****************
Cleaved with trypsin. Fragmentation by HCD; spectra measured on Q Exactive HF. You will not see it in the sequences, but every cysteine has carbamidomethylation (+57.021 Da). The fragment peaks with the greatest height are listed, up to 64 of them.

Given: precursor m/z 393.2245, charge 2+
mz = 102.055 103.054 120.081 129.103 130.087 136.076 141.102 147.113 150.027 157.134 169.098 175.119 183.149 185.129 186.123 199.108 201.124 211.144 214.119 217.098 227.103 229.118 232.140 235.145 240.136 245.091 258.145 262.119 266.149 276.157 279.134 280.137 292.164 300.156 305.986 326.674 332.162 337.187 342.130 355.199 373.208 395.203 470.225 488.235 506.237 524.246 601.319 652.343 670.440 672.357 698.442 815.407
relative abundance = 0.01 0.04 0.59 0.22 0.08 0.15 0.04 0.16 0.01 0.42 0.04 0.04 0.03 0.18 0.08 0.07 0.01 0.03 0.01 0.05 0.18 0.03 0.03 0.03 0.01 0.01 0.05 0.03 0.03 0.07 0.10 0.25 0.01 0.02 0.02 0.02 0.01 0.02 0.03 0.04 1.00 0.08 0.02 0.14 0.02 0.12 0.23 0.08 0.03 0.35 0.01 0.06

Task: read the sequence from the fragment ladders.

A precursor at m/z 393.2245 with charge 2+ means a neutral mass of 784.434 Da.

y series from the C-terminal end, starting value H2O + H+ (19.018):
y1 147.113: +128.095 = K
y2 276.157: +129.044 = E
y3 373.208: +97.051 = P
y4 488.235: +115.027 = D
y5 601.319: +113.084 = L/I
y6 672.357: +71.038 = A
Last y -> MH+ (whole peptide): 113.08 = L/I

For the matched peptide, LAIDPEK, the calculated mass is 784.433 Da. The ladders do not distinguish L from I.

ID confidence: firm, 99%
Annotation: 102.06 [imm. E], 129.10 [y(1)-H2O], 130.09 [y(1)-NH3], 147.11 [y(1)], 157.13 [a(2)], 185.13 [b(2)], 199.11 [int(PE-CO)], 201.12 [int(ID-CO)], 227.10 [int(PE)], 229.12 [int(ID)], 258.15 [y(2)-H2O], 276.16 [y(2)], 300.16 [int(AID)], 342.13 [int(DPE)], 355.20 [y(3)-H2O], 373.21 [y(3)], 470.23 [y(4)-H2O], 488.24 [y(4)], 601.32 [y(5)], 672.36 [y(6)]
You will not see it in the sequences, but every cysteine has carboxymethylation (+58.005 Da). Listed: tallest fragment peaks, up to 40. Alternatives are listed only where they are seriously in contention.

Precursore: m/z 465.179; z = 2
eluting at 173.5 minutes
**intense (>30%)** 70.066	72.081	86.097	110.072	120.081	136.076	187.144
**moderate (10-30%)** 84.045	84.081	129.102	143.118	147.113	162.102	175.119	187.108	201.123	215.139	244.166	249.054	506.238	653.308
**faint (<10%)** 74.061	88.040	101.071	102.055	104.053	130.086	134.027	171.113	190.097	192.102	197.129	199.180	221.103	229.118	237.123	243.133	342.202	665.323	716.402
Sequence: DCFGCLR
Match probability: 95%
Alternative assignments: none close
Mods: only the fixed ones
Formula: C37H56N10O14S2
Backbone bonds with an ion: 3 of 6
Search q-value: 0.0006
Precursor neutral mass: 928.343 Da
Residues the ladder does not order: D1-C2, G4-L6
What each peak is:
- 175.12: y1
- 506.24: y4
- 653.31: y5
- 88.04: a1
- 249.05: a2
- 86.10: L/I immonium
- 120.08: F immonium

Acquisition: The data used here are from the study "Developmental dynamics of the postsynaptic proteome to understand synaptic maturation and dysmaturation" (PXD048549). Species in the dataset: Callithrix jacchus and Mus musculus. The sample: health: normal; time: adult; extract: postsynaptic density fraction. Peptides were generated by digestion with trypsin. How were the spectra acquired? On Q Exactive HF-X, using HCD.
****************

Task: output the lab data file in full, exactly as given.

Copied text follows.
Cleaved with trypsin. Fragmentation by HCD; spectra measured on Q Exactive HF. You will not see it in the sequences, but every cysteine has carbamidomethylation (+57.021 Da). The fragment peaks with the greatest height are listed, up to 64 of them.

Given: precursor m/z 393.2245, charge 2+
mz = 102.055 103.054 120.081 129.103 130.087 136.076 141.102 147.113 150.027 157.134 169.098 175.119 183.149 185.129 186.123 199.108 201.124 211.144 214.119 217.098 227.103 229.118 232.140 235.145 240.136 245.091 258.145 262.119 266.149 276.157 279.134 280.137 292.164 300.156 305.986 326.674 332.162 337.187 342.130 355.199 373.208 395.203 470.225 488.235 506.237 524.246 601.319 652.343 670.440 672.357 698.442 815.407
relative abundance = 0.01 0.04 0.59 0.22 0.08 0.15 0.04 0.16 0.01 0.42 0.04 0.04 0.03 0.18 0.08 0.07 0.01 0.03 0.01 0.05 0.18 0.03 0.03 0.03 0.01 0.01 0.05 0.03 0.03 0.07 0.10 0.25 0.01 0.02 0.02 0.02 0.01 0.02 0.03 0.04 1.00 0.08 0.02 0.14 0.02 0.12 0.23 0.08 0.03 0.35 0.01 0.06

Task: read the sequence from the fragment ladders.

A precursor at m/z 393.2245 with charge 2+ means a neutral mass of 784.434 Da.

y series from the C-terminal end, starting value H2O + H+ (19.018):
y1 147.113: +128.095 = K
y2 276.157: +129.044 = E
y3 373.208: +97.051 = P
y4 488.235: +115.027 = D
y5 601.319: +113.084 = L/I
y6 672.357: +71.038 = A
Last y -> MH+ (whole peptide): 113.08 = L/I

For the matched peptide, LAIDPEK, the calculated mass is 784.433 Da. The ladders do not distinguish L from I.

ID confidence: firm, 99%
Annotation: 102.06 [imm. E], 129.10 [y(1)-H2O], 130.09 [y(1)-NH3], 147.11 [y(1)], 157.13 [a(2)], 185.13 [b(2)], 199.11 [int(PE-CO)], 201.12 [int(ID-CO)], 227.10 [int(PE)], 229.12 [int(ID)], 258.15 [y(2)-H2O], 276.16 [y(2)], 300.16 [int(AID)], 342.13 [int(DPE)], 355.20 [y(3)-H2O], 373.21 [y(3)], 470.23 [y(4)-H2O], 488.24 [y(4)], 601.32 [y(5)], 672.36 [y(6)]
You will not see it in the sequences, but every cysteine has carboxymethylation (+58.005 Da). Listed: tallest fragment peaks, up to 40. Alternatives are listed only where they are seriously in contention.

Precursore: m/z 465.179; z = 2
eluting at 173.5 minutes
**intense (>30%)** 70.066	72.081	86.097	110.072	120.081	136.076	187.144
**moderate (10-30%)** 84.045	84.081	129.102	143.118	147.113	162.102	175.119	187.108	201.123	215.139	244.166	249.054	506.238	653.308
**faint (<10%)** 74.061	88.040	101.071	102.055	104.053	130.086	134.027	171.113	190.097	192.102	197.129	199.180	221.103	229.118	237.123	243.133	342.202	665.323	716.402
Sequence: DCFGCLR
Match probability: 95%
Alternative assignments: none close
Mods: only the fixed ones
Formula: C37H56N10O14S2
Backbone bonds with an ion: 3 of 6
Search q-value: 0.0006
Precursor neutral mass: 928.343 Da
Residues the ladder does not order: D1-C2, G4-L6
What each peak is:
- 175.12: y1
- 506.24: y4
- 653.31: y5
- 88.04: a1
- 249.05: a2
- 86.10: L/I immonium
- 120.08: F immonium

Acquisition: The data used here are from the study "Developmental dynamics of the postsynaptic proteome to understand synaptic maturation and dysmaturation" (PXD048549). Species in the dataset: Callithrix jacchus and Mus musculus. The sample: health: normal; time: adult; extract: postsynaptic density fraction. Peptides were generated by digestion with trypsin. How were the spectra acquired? On Q Exactive HF-X, using HCD.